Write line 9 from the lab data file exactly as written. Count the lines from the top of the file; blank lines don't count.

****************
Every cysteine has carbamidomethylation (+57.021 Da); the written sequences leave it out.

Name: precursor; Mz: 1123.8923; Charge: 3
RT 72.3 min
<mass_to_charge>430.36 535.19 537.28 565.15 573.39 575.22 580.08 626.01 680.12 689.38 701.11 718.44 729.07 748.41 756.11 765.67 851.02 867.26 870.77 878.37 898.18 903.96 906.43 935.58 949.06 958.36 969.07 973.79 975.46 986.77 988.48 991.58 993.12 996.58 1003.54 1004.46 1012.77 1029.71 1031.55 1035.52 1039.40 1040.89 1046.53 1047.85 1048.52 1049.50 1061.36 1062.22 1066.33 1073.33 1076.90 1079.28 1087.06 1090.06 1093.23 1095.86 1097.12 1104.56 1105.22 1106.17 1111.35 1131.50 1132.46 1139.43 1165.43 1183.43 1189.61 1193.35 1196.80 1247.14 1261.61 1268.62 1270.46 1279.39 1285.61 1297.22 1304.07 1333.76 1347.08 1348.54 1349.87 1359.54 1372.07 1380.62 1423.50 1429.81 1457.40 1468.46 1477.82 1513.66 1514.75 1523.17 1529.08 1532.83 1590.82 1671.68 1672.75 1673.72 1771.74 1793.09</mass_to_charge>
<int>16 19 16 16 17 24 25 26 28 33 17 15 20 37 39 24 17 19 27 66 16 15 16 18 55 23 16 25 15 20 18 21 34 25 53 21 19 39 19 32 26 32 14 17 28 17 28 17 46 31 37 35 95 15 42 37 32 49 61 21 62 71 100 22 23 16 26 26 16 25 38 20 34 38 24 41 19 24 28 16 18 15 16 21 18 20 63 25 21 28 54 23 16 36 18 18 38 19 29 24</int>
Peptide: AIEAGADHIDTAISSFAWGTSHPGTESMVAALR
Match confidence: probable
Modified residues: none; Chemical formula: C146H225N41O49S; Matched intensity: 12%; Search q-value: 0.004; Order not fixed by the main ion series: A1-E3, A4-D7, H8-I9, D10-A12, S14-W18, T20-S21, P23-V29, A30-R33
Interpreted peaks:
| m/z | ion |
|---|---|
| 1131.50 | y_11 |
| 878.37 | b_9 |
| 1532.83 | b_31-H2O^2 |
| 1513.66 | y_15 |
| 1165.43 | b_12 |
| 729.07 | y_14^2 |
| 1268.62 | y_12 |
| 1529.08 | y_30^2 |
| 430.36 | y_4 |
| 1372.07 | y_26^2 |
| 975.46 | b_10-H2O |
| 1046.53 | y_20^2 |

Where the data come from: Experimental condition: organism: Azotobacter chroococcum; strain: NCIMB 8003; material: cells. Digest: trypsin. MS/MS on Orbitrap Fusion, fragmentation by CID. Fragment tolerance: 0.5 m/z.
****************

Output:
Interpreted peaks: